What to Know Before Purchasing a Vacant Lot
Getting into the real estate game can be good fun, as well as a good long-term investment. Whether you’re a first-time buyer, or you flip houses for a living, there are plenty of options on the market in any given state, especially when you’re talking about investment properties.
Some properties are better than others for certain people, depending on your short and long-term goals. If you’ve considered buying a vacant lot, but aren’t quite sure what’s involved in that process, or what your profit might be if you plan to sell it down the line, Fripp Island Real Estate is here to break down the details for you. Read on to learn more about what you need to know before you purchase a vacant lot, whether it’s in the Fripp Island neighborhood or somewhere else in the country.
Determine Your Plans
Purchasing a vacant lot is a lot like buying a blank canvas: the possibilities are endless. You could build a home and use it as a rental property, you could build a home for you and your family to live in, you could build a retail space, or you could drop a tiny house on the property and call it a day. No matter what your plans might be, determine a direction you want to move in.
If you’ll be building a home and flipping the property, your investment is short-term. If you plan to hang on to the lot for more than 5 or 10 years, you might be in it for the long-term profit when it comes time to sell.
Knowing what your plans are can help you find the right property; after all, not every property is right for every person’s goals.
Do the Research
According to How Stuff Works, one of the biggest traps people fall into with purchasing vacant lots is that they jump in without considering contingencies. If you purchased a house that had a 30-year old roof, you might plan to replace it someday, which could impact the price you’re willing to pay for the home. While there isn’t typically a structure on a vacant lot, unexpected costs can come up, so it’s important to do your homework before you sign on the dotted line.
Stauffer & Sons suggest asking the city about natural resource rights associated with the property. There might be restrictions on what you can do with the land if, for example, it’s near a lake that’s used for drinking water.
Make sure your building plans for the lot will be approved with the city and town zoning committees—some vacant lots won’t allow certain types of structures to be built, so it’s important to double check with the town before you purchase.
Ask if plumbing and electrical have been run to the lot; if not, expect an added expense to have all of your utilizes set up.
And, ask if the town plans to run any roads through the area in the near future; if they’re building a highway and plan to run a portion of it right along your property line, it might not be the ideal place to build.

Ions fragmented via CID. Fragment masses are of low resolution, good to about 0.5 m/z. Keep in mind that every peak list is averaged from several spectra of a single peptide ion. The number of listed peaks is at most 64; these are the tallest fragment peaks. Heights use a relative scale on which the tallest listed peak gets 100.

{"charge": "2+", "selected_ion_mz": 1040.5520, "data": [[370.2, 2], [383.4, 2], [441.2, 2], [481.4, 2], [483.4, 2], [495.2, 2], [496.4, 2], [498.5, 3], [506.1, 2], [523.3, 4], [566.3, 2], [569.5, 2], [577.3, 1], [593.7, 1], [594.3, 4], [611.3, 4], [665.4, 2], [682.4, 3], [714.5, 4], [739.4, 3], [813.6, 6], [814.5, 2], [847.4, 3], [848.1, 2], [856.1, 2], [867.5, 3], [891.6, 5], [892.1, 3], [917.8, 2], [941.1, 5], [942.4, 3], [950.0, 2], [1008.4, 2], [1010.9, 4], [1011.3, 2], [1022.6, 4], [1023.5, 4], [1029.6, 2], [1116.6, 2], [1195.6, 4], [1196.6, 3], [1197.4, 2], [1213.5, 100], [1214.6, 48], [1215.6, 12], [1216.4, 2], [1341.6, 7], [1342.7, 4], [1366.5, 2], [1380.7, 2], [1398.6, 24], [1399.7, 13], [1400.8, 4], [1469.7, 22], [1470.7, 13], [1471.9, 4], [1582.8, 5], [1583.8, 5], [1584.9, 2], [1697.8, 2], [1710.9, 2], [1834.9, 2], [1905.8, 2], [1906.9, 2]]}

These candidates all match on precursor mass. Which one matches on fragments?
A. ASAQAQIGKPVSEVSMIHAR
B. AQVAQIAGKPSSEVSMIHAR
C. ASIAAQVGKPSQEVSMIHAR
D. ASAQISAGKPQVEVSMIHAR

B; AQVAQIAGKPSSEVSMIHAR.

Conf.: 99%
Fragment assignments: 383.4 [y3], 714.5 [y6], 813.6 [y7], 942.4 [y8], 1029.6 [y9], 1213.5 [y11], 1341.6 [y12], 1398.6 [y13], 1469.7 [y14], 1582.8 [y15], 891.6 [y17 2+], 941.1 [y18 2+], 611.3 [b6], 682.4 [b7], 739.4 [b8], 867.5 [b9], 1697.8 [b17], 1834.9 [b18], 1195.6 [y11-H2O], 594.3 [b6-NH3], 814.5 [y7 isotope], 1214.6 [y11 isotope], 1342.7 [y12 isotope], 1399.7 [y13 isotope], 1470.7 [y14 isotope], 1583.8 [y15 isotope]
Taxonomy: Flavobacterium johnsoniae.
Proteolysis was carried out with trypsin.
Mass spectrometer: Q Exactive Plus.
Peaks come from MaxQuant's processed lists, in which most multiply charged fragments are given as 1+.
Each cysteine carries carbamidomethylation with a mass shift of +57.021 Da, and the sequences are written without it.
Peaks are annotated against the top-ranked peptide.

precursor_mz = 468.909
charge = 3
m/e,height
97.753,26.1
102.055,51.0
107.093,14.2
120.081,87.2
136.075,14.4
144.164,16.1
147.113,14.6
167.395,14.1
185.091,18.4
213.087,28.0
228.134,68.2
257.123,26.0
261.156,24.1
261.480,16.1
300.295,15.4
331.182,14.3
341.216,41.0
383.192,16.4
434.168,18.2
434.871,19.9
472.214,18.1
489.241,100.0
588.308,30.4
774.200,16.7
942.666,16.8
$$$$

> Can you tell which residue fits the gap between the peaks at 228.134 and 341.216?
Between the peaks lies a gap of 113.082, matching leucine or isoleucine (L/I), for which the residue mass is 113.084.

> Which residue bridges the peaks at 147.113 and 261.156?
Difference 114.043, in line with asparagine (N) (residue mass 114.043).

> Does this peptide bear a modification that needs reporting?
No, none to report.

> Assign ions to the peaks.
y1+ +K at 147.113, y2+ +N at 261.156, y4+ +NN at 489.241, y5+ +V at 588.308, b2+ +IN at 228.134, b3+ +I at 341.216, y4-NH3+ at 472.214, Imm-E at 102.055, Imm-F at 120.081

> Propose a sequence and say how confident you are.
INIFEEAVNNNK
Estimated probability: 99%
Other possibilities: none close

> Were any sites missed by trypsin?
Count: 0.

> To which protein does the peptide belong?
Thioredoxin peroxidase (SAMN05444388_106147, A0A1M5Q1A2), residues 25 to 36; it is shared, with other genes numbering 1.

Choose Wisely: Location, Location, Location
The location of your lot is important, but the location that will work best for you depends on what your plans are for the property. Consider things like school zones if you have young kids, or plan to in the future. If your property is in a remote area, it may not be zoned yet for the local public schools. Talk to the city about how that process will work so that you know which school district you’ll be zoned to.
Does the property have road access? If you drove up on a mud or gravel road, consider the cost—and the potential headache—of working with the town to lay public roads in the area. If you’ll privately own the roads, and are allowed to pave them, there’s additional cost involved in laying asphalt, too.
If you want to use the property as an investment, consider things like timber trade and the eventual development of the area. Will it turn into a cool vacation getaway in a few years? Will the local timber companies come knocking on your door, asking to purchase or rent your property? Both of these instances could mean that it will be a very lucrative investment, but make sure you have a good understanding of the town’s real estate market and plans for the future before diving in.
Natural Hazard Disclosure
The Balances says you should obtain a natural hazard disclosure from the county to look for soil issues before purchasing. Some areas may have naturally occurring asbestos or extremely high radon levels, which might not make the land an ideal place to build a home.
Another expense you might need to pay with a vacant lot, regardless of what your plans are for the property, is surveying. Check with the town to see how recently your property was surveyed, and if it was more than a few years ago, you should plan on spending a bit of money to have professional surveyors come out. The cost of the survey will largely depend on the size and terrain of the property.
Purchasing a vacant lot can be an overwhelming process for many buyers, especially when there are a lot of unknowns. The real estate agent you’re working with will be able to answer a lot of these questions for you; just make sure you ask them! If you’re interested in purchasing a vacant lot in the Fripp Island neighborhood, click here to view our listings and call John Lee today at 843-575-2820 for more information!